I am not an extroverted person by nature, and I don’t normally like to be the center of attention. I kind of freeze up when all eyes are on me and it’s not a situation I like to seek out.

My writing, though, is something I do like to put out in front of people. I’m oddly unselfconscious about my work and always quietly proud to see it out in the world. I don’t think I’m delusional about the quality of what I do, but I have not yet outgrown the kick I get out of seeing my name in print. I’m always pleased when an editor decides that something I produced is strong enough to survive out there. I suspect I feel about an article the way a parent feels about watching a child in a spelling bee. Maybe the kid isn’t going to be a winner, but I’m proud to see him up on the stage competing.

Occasionally, though, something happens that makes me feel more like my kid’s up on stage all right, but maybe with his hair sticking up oddly, or ketchup stains on his shirt.

Something like that occurred recently with one of my Orlando articles. This one was on the city’s lesbian scene. I’m happy with how it turned out, and was very pleased to see the publisher, Girls That Roam online magazine, promoting it.

I was a little taken aback, though, when I saw the lead photo used to promote the article. The shot was taken at a lesbian pool party that I’m sure really happened, but not in any universe I’ve ever occupied. In the foreground of the photo is a striking looking woman in a bikini. She is tall with chiseled features and an envious mane of hair—she looks something like the product of a union between Laura Dern and Barbarella.

Behind her is a baby butch in Ray Bans and a backwards baseball cap—this is the kind of lesbian who looks like Justin Beiber. She appears to be about to grope the amazon woman, and she has an expression on her face that looks a little like she’s thinking impure thoughts and a little like she can’t believe her luck. (It’s exactly the expression I would be wearing if I had even been invited to this party.) Behind them is a soft-focus sea of Sapphic debauchery, scores of wet, oiled, drunken 21- to 25-year-old women on the make.

It’s awesome.

And it would all be fine, except that the day the article hit the Girls That Roam social media pages is the very day my 93-year-old grandmother decided to find out what this Facebook thing is all about.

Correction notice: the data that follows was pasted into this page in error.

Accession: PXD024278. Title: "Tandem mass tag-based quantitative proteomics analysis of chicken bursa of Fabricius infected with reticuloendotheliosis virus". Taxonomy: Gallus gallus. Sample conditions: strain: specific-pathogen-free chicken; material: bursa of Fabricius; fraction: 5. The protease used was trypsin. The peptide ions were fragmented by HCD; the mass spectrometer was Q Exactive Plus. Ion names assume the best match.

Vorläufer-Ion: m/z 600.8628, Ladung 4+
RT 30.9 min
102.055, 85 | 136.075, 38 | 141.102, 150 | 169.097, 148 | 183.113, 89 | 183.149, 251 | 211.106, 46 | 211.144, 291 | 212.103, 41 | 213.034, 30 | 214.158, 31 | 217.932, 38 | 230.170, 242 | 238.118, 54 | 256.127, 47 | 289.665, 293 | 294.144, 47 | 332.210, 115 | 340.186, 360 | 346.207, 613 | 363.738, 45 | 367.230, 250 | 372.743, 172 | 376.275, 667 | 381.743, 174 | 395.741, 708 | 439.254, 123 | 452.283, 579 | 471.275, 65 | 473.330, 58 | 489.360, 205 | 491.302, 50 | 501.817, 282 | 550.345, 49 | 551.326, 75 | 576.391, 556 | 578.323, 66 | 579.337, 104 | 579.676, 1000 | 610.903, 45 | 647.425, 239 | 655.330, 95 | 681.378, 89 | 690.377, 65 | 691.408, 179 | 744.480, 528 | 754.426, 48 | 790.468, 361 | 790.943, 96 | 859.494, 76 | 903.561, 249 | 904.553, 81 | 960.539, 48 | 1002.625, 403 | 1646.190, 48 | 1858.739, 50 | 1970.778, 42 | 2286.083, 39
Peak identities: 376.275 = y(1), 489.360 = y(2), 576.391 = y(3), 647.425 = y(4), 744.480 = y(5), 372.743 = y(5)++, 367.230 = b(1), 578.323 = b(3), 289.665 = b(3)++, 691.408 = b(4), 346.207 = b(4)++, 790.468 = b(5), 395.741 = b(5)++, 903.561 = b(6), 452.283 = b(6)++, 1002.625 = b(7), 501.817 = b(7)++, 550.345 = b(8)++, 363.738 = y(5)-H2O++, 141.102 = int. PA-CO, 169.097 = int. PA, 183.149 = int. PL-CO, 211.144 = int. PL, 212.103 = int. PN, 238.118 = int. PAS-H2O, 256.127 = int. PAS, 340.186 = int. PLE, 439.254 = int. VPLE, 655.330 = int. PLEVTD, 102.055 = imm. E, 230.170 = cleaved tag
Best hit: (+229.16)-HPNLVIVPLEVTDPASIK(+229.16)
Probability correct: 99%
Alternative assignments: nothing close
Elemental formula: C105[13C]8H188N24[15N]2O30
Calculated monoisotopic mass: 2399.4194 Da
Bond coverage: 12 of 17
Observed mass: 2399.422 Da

I accepted her request immediately—I was her first friend--and then went to my page, curious what impression it was conveying that day. Because I’d been tagged in a Girls That Roam post about my article, it appeared at the top of my page along with the photo.

This is not an awkward outing situation—my Grandma has known the score for years and treats Pipi like a fifth grandchild. So no real harm done. I am still quite proud of my kid, and we will all get past the fact that he chose to wear his raunchiest t-shirt on his big day before an audience.

Tuesday, May 06, 2014

Killing Me Softly

Girls That Roam online magazine has published another of my Orlando series. This one is about soft adventure in the Orlando area. Candidly, I like this one. It was fun to research and fun to write. Some articles are only pinned down on the page after a struggle. Sometimes it takes a while for me to decide what my point is. Sometimes structure is hard, and sometimes it’s just hard to find more than a few words to say about things I’m expected to go on about for paragraph after paragraph. But none of those problems came up here. There is so much fun stuff to do in and around the city, and learning this was such a pleasant surprise, that this article practically wrote itself. This week, though, I have to start an Orlando family travel article. This may be a different story. Anyway, the link to the outdoors article is here: http://girlsthatroam.com/killing-softly-orlandos-outdoorsy-adventurous-side/.

Tuesday, March 25, 2014

Blue is the Funniest Color

And here’s one more Orlando article I’ve just had published. This isn’t even the end of it, but it is all for now. I’ve written so many Orlando articles in the last 6 months that there’s a little bit of a backlog on the Girls That Roam site—they’d have to call it the Girls That Spend a Lot of Time in Central Florida site if they all went up as quickly as they’re written. So I expect that a few more will go up in the coming months, but I can’t be sure of the schedule. This article is on my first Blue Man Group experience.